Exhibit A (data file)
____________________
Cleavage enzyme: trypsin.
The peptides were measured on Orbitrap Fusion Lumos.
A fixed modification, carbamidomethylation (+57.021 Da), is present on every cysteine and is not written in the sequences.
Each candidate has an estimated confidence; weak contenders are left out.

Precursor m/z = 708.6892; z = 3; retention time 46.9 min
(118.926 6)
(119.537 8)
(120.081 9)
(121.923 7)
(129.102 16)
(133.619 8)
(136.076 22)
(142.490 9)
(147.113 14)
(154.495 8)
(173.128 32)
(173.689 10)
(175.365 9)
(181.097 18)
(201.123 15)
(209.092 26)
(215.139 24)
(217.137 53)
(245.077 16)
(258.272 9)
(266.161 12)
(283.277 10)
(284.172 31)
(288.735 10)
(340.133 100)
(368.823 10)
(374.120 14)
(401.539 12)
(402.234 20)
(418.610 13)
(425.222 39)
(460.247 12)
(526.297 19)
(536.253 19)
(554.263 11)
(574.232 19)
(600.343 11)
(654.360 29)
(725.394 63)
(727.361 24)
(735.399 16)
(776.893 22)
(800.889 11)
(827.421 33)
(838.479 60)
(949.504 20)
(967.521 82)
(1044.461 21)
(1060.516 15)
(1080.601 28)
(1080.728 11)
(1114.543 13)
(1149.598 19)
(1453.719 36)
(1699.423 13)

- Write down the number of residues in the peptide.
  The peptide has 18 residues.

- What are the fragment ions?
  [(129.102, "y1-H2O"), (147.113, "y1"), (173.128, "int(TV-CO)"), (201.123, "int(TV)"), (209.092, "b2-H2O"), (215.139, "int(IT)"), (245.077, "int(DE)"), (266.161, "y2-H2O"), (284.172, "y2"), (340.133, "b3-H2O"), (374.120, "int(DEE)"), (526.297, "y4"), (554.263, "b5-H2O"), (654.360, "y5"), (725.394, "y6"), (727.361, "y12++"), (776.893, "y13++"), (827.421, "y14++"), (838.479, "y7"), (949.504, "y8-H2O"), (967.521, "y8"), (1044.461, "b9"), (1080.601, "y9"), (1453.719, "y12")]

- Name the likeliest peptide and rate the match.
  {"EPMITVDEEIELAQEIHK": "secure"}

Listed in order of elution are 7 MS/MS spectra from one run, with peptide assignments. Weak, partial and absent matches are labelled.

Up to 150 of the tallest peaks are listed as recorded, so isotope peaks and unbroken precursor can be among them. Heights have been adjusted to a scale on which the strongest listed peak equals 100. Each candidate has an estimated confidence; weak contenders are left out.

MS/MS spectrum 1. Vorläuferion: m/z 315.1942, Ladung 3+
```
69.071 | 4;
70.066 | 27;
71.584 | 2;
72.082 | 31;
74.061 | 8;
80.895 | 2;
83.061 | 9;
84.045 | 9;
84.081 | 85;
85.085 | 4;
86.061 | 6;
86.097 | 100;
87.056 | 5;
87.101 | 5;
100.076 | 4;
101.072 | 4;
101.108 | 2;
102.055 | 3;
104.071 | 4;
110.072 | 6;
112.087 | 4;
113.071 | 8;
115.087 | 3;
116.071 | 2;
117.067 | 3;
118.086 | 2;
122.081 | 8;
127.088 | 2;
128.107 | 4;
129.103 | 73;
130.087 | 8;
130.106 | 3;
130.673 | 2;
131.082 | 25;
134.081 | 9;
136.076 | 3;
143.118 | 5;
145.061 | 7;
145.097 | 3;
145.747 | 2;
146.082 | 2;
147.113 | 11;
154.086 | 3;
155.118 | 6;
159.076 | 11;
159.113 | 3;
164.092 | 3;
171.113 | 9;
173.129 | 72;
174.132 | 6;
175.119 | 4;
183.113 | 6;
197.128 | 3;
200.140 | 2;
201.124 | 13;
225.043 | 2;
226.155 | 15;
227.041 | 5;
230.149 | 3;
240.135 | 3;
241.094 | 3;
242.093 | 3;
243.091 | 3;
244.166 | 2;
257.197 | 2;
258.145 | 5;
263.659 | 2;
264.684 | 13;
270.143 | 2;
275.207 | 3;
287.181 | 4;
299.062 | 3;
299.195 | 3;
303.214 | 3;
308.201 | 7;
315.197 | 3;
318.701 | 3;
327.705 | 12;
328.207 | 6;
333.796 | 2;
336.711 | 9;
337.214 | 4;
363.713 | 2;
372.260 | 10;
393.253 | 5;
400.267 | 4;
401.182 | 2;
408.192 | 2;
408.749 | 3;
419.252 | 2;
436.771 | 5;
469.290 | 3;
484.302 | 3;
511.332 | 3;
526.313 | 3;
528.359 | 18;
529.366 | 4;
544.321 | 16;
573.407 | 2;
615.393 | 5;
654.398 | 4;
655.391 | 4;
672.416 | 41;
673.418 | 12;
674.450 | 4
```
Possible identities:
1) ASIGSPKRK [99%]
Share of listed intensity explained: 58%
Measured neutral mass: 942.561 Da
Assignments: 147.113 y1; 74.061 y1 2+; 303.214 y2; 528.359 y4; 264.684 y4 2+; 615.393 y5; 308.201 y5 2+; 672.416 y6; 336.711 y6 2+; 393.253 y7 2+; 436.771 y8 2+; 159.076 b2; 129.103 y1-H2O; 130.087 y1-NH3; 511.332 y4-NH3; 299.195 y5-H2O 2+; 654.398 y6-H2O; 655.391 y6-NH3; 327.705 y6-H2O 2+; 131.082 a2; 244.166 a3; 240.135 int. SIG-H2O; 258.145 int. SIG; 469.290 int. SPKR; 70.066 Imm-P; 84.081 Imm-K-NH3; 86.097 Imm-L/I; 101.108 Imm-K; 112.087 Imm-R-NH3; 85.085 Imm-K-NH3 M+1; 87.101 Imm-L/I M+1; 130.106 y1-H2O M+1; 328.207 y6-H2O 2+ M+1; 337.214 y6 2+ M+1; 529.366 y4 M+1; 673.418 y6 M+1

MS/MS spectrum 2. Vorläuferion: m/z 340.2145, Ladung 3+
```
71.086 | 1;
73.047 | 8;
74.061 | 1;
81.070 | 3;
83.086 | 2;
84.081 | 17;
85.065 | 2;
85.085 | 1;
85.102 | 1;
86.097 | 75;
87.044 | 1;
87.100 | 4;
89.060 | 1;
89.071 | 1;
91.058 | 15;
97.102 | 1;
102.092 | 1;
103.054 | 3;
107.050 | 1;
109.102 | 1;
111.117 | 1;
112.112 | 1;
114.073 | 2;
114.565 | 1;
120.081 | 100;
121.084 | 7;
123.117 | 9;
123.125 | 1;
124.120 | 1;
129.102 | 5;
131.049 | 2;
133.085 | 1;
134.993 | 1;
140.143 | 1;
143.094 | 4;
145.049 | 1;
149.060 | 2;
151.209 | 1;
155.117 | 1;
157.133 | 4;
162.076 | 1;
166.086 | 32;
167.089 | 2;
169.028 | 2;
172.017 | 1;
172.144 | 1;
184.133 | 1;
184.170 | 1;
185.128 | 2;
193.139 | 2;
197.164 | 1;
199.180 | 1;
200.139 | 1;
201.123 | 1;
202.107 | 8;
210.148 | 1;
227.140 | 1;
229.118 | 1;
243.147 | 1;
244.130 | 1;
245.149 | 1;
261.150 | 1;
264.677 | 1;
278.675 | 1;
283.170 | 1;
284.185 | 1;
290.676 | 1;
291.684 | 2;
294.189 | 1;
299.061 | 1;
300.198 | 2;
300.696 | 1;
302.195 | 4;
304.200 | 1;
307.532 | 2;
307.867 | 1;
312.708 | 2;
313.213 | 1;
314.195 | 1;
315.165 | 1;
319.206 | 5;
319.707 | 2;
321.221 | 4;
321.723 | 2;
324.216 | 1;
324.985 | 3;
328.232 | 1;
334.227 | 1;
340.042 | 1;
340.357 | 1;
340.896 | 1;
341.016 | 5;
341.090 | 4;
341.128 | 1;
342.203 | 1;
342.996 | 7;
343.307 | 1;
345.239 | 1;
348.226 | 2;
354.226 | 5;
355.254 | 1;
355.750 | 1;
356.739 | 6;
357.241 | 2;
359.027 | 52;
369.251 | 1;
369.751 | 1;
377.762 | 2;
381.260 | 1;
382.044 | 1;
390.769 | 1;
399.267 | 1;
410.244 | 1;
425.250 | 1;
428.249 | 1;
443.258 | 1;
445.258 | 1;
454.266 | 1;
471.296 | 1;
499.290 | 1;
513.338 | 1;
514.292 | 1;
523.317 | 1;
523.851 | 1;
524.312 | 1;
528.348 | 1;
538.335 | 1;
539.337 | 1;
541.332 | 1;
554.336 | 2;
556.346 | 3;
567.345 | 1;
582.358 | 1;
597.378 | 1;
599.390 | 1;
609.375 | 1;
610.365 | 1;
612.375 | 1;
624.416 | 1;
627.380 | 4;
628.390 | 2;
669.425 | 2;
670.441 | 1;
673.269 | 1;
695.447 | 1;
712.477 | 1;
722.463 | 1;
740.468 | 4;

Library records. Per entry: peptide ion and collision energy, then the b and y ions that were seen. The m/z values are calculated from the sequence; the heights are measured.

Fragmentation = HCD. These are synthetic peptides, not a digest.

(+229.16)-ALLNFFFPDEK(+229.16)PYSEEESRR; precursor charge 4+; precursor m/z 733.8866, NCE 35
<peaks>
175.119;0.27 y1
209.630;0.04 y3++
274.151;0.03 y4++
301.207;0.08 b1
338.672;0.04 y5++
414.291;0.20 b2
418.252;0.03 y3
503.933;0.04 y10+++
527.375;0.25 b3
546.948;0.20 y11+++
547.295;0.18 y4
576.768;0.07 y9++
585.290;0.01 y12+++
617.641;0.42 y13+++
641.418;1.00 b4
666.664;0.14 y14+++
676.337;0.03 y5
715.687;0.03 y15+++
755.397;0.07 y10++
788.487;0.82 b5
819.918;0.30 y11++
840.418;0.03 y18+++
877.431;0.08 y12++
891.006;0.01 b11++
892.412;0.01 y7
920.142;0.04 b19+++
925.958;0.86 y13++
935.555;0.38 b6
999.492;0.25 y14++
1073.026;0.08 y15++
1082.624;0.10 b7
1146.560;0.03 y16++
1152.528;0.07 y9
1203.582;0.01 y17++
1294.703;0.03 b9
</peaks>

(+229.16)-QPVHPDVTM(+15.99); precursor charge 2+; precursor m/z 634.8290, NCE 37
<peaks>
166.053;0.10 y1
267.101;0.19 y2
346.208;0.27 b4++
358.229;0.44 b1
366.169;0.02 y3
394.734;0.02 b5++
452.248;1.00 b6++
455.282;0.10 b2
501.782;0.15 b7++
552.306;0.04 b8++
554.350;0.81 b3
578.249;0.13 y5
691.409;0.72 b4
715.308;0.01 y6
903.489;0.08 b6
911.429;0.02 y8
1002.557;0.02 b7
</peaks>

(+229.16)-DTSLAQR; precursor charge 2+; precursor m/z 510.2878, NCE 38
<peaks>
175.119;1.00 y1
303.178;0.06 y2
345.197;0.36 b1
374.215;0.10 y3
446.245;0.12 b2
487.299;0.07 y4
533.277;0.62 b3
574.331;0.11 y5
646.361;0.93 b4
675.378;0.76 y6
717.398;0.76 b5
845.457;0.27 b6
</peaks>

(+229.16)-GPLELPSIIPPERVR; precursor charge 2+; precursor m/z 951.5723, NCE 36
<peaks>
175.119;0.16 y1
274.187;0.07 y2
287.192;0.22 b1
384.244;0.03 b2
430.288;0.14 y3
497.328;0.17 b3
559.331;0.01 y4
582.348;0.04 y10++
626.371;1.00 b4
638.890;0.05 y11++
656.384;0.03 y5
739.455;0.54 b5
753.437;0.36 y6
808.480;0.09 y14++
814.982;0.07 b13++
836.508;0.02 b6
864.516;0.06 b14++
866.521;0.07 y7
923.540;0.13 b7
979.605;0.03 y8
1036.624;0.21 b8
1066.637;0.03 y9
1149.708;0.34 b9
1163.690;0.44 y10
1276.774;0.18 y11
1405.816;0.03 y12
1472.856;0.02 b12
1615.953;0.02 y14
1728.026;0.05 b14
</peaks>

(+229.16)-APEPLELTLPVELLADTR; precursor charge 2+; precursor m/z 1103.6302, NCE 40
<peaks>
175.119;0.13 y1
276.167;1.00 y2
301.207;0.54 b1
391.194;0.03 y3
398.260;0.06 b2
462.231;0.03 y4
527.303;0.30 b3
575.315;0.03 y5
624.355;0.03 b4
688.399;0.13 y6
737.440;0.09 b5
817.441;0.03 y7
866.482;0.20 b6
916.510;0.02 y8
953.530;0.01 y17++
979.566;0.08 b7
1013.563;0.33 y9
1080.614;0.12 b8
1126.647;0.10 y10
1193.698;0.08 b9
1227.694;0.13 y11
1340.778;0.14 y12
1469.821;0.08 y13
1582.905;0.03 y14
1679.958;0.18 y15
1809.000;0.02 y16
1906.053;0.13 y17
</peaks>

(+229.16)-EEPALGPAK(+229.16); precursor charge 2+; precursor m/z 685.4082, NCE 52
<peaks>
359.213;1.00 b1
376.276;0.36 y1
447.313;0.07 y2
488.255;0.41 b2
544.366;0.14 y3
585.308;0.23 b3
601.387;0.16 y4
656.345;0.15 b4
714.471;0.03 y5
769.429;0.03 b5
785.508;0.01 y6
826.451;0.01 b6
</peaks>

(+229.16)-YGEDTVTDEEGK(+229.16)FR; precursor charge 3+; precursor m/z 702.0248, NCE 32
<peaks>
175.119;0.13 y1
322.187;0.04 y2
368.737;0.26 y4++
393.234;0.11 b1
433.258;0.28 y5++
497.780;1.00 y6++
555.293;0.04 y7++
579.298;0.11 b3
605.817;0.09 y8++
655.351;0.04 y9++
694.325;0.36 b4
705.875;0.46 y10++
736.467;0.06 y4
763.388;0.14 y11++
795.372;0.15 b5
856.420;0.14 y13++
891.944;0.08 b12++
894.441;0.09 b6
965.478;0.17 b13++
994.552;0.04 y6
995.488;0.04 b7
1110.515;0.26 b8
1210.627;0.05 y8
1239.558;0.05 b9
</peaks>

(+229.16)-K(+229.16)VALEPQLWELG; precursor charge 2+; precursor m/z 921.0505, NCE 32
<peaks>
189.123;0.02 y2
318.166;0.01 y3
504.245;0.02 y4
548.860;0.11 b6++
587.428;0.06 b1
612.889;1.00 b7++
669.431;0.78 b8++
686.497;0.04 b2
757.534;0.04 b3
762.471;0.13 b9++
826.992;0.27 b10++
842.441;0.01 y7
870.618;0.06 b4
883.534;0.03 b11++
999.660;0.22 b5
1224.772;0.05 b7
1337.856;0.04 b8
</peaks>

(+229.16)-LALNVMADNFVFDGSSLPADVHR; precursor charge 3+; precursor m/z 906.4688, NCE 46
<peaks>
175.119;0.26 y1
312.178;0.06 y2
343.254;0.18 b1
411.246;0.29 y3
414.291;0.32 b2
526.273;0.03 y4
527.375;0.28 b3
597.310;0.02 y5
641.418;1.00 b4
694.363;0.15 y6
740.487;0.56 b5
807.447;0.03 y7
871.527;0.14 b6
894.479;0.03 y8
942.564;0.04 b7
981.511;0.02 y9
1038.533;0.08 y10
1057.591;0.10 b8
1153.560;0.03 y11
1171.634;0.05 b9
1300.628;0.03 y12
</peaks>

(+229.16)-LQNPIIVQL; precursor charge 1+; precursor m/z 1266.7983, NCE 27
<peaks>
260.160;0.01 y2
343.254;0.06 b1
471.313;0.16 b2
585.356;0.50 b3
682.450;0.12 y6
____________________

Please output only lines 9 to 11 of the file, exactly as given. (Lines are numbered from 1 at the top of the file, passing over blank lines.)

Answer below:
(121.923 7)
(129.102 16)
(133.619 8)